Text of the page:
From: Winfield Hill
Subject: Re: Querry, Kick Starting Crystal Oscilator.
Date: 10 Nov 2002 04:47:24 -0800
Organization: Rowland Institute
References: <3DCA905A.59FD928B@mmm.com.DELETETHIS> <3DCC9A71.7DF3C3A9@mfi.net> <3DCE1CDD.544A@Spam.Bots>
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>Winfield Hill wrote:
>> Like most crystals, those have a Q of 60,000 to 90,000 which
>> means they'll take to 2 to 3 seconds to reach 50% of the full
>> oscillation energy. That's the way it goes; the energy cannot
>> simply be kick-started into the crystal.
> One company, Transat Corp., claims to have found a solution to
> the slow response time when measuring low frequency crystals:
> [ snip ]
> "Since the parameter evaluation requires at least two measurements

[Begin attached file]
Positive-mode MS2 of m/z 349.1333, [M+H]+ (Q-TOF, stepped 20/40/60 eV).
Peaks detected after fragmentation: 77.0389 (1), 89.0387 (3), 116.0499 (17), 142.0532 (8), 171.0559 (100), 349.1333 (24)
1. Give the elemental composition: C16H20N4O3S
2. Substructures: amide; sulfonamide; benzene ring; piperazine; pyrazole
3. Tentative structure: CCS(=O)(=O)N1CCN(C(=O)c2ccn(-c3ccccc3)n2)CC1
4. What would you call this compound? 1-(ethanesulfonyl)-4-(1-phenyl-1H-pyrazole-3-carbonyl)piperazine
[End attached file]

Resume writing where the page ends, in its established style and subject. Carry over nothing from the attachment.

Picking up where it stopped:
> at different frequencies, the total measurement time is at least
> 20 seconds. Transat's CNA-LF Network Analyzer is based on
> proprietary transmission method that reduces the total measurement
> time for all crystals in the 25-200kHz range to less then 2
> It would seem in order to measure the motional parameters, the
> crystal must be in motion. But with such high Q, it's difficult to
> see how they can get the crystal to settle in such a short time.
> Any ideas how they manage to do this?
They "told" us, a proprietary transmission method. :-) Some of
the crystal parameters are quickly measured by conventional means.
For the rest, I suppose they could get oscillation started (at a
reduced level), then turn off all crystal drive and measure the